Cover image And finally, Haruki Murakami’s first two novels Hear the Wind Sing and Pinball, 1973 are to be published in the UK for the first time. Both follow the fortunes of their narrator and his friend, the Rat, and it sounds as if many of those familiar Murakami hallmarks were already in place when the novels were written. The first sees the narrator in college drinking and listening to music in J’s bar with Rat, and pursuing a relationship with a nine-fingered girl while the second moves our narrator on three years leaving Rat behind for life in Tokyo working as a translator, living with twin girls and searching for a replica of the pinball machine at J’s. Both novels will appear in the same volume under the title Wind/Pinball which will no doubt be bought by all of us committed Murakami fans, and maybe a few more.

That’s it for August. As ever a click on a title will take you to Waterstones website for a more detailed synopsis. If you’d like to catch up with my July choices, you can find the first hardback selection here, the second here and the paperbacks here.

11 thoughts on “Books to Look Out For in August 2015”

    1. I know what you mean, Helen. It seems to be something of a trend – I’ve a copy of the 900+ page City on Fire squatting on my shelves, due in October.

  1. I recently reviewed A Little Life for Shiny New Books and can’t recommend it highly enough! I’m hoping it will appear on the Man Booker longlist in a couple weeks’ time.

    1. I’ve just looked up your review, Rebecca – that’s a pretty persuasive opening sentence! You’ve sold it to me.

  2. I hadn’t heard of A Little Life until yesterday and then I saw how many people had added it to their TBR on Goodreads and wondered how that could be for such a new book, but you’ve explained it, clearly it’s being heavily marketed. It sounds like it packs an emotional punch, not really my idea of summer reading, though I’m all for a #summerchunkster, I was thinking of following up last summers Testament of Youth, with A Testament of Friendship or something for #WITMonth Women in Translation.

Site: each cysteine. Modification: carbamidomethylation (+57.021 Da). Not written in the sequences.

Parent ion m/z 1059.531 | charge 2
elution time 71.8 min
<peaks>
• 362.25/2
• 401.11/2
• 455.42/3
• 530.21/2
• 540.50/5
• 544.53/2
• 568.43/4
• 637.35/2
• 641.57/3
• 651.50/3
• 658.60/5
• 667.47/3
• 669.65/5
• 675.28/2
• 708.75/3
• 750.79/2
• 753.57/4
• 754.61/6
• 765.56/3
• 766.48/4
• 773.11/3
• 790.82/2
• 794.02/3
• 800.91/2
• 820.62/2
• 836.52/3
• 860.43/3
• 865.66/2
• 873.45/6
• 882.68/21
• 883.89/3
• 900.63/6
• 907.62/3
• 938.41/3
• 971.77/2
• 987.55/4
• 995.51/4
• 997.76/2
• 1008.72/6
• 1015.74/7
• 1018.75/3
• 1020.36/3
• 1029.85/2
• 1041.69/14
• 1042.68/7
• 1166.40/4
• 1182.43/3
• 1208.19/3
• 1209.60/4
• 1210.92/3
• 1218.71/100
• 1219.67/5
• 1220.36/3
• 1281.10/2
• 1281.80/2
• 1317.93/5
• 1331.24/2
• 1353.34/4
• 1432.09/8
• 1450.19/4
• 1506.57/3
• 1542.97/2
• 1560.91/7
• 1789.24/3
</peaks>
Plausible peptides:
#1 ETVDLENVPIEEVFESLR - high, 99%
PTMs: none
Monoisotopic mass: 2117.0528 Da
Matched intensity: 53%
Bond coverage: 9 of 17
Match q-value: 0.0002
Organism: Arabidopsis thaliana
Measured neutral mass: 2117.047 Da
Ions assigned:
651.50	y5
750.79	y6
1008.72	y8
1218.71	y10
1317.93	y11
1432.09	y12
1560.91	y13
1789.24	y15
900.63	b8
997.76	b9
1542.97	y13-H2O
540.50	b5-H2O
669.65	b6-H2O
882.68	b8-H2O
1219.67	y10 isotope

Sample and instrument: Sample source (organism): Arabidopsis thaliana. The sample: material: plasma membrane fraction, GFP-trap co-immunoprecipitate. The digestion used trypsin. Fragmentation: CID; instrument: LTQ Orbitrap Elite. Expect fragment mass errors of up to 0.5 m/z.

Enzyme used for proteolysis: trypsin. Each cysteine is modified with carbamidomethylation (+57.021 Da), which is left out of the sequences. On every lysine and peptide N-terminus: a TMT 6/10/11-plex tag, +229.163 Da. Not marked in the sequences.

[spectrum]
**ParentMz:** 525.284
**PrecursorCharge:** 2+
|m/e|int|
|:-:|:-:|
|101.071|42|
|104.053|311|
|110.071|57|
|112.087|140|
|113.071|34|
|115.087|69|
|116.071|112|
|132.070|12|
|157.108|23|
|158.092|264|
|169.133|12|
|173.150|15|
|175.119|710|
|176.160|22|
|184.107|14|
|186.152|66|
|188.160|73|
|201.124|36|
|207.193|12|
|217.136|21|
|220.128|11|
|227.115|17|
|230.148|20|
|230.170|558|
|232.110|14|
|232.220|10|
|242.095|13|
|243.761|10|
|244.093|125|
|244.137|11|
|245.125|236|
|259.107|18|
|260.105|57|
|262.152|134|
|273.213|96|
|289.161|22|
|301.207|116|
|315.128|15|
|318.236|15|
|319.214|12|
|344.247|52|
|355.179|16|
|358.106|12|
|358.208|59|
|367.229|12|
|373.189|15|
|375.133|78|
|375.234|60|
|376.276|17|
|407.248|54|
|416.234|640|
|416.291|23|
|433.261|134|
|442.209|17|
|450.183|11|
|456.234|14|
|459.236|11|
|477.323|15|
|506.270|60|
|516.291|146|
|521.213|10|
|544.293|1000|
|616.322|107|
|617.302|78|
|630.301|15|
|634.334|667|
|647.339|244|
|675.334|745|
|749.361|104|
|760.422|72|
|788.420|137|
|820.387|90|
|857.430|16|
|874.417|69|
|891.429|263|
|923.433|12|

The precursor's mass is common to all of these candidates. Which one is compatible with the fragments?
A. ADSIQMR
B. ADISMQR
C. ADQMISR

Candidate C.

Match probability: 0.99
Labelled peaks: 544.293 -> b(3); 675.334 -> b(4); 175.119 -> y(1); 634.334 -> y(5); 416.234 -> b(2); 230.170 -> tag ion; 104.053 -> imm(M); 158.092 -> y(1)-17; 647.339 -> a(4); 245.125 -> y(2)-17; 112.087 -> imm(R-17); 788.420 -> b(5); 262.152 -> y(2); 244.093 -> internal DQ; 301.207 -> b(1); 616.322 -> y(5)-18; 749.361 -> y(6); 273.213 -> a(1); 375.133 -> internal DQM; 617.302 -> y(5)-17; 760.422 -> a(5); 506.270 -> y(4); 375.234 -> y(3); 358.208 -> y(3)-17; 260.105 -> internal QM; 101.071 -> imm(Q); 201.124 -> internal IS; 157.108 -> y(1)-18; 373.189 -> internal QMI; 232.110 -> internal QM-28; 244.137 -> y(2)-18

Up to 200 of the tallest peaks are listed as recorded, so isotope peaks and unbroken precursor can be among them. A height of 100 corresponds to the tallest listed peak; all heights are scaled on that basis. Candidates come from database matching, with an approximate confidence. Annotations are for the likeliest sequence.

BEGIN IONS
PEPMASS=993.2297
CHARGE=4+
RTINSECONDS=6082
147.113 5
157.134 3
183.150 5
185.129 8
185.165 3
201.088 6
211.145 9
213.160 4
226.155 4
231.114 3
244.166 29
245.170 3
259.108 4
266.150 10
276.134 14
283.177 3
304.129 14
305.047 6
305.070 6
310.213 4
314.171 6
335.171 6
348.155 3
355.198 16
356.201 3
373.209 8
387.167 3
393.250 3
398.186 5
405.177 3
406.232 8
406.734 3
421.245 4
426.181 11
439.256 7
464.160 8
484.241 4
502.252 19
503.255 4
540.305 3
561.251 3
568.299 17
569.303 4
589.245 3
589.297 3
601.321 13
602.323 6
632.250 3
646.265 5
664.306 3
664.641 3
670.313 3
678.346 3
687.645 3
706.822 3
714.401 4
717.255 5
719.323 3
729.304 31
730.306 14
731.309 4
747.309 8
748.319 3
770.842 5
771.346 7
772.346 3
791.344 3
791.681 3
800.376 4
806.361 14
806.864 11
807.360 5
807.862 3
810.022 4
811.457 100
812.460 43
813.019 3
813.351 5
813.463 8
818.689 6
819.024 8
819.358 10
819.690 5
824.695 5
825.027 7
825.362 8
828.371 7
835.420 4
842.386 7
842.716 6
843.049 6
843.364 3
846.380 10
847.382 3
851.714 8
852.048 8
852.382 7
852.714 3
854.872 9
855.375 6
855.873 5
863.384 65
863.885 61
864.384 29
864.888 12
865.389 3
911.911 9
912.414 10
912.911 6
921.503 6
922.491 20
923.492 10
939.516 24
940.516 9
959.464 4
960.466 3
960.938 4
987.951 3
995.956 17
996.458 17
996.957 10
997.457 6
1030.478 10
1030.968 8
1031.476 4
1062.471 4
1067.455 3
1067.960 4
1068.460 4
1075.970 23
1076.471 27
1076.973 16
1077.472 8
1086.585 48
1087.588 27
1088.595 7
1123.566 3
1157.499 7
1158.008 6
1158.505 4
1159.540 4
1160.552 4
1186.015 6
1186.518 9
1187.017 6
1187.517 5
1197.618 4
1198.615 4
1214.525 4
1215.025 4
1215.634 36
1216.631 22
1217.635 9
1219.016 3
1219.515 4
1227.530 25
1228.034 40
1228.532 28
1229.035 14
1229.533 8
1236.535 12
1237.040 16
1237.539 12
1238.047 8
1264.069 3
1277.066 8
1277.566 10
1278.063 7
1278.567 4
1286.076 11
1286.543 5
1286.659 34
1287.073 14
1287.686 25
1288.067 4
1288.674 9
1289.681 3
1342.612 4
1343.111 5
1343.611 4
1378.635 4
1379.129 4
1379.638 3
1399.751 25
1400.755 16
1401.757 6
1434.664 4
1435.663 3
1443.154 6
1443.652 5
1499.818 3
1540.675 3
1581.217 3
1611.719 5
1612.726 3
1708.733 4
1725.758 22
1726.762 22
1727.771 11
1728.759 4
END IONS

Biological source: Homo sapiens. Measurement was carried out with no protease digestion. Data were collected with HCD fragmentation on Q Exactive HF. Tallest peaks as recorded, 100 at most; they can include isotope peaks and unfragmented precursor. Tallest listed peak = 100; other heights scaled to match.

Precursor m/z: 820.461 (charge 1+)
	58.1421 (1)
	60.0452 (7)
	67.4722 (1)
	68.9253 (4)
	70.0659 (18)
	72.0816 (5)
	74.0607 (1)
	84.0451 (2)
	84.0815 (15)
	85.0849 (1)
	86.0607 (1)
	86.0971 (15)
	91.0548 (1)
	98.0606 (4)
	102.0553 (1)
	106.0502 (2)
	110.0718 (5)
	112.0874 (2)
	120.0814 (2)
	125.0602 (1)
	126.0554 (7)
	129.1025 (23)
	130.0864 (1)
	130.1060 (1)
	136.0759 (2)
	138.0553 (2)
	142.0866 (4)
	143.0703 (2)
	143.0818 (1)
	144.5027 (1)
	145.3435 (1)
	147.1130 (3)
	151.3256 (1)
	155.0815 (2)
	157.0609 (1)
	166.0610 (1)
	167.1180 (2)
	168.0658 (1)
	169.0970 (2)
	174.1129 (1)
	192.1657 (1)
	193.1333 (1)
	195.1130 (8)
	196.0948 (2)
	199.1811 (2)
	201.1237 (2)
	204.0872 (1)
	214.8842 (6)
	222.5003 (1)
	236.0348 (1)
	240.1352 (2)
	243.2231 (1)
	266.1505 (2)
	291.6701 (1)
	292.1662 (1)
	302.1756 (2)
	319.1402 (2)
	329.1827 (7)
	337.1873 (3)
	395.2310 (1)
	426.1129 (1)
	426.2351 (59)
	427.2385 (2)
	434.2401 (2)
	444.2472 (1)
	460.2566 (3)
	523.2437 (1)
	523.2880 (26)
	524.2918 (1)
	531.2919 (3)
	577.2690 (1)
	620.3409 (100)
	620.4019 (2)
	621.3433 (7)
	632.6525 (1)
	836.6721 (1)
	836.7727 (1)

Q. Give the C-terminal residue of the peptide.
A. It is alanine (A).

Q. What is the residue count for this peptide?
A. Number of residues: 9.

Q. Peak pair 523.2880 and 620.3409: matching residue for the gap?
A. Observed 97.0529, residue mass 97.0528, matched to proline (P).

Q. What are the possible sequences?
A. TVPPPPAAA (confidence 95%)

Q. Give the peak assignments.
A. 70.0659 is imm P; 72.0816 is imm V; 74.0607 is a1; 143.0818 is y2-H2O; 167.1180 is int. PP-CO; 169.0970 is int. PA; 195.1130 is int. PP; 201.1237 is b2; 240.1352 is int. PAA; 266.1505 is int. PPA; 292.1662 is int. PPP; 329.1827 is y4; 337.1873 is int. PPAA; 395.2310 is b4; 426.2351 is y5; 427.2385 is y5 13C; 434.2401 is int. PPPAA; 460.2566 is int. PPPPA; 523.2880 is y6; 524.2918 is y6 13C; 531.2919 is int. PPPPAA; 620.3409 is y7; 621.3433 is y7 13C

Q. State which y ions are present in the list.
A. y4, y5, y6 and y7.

Thanks for the update, looks like a busy month ahead! Happy summer reading Susan.

    1. A Little Life came out in the US in March, so there’s been time for it to get a lot of buzz in advance of its UK release. I was jealous of so many Goodreads friends in America getting to read it!

    2. Thanks, Claire. I’ll look forward to seeing what you think of Testament of Friendship. Rebecca clearly thinks that A Little Life is worthy of all the Twitter hype. Her Shiny New Books review’s very persuasive.

  3. Adding my name to the fans of A Little Life. I’m 420 pages in and it’s incredible. Please don’t be put off by the hype/time lag since U.S. publication. Unless something goes horribly wrong in the last 300 pages, it’s one of the best – but also the most harrowing – books I’ve ever read. I do wish they’d kept the U.S. cover though, it’s so much more fitting.

    Otherwise, I’ve got a copy of Among the Ten Thousand Things and it looks good. Not sure it’s the right thing for me to be reading at the moment though.

    The Andrew Miller’s got me intrigued – it does mention sea though and that’s one of my key words!

    Not sure what to think about the Murakami. I’m a fan but I’ll hang on to see if it’s worth it, I think. I read that the publishers have ordered a huge initial print run so they obviously think it’s going to sell well.

    Thanks for doing this every month, Susan, I love these posts.

    1. Thanks, Naomi, they’re a pleasure to write! Thanks, also, for the A Little Life Encouragement and I’d agree about the jacket even without having read the book. I’ve a copy of the Miller so I’ll keep you posted on that.

  4. Pingback: Paperbacks to Look Out For in August 2015 | A life in books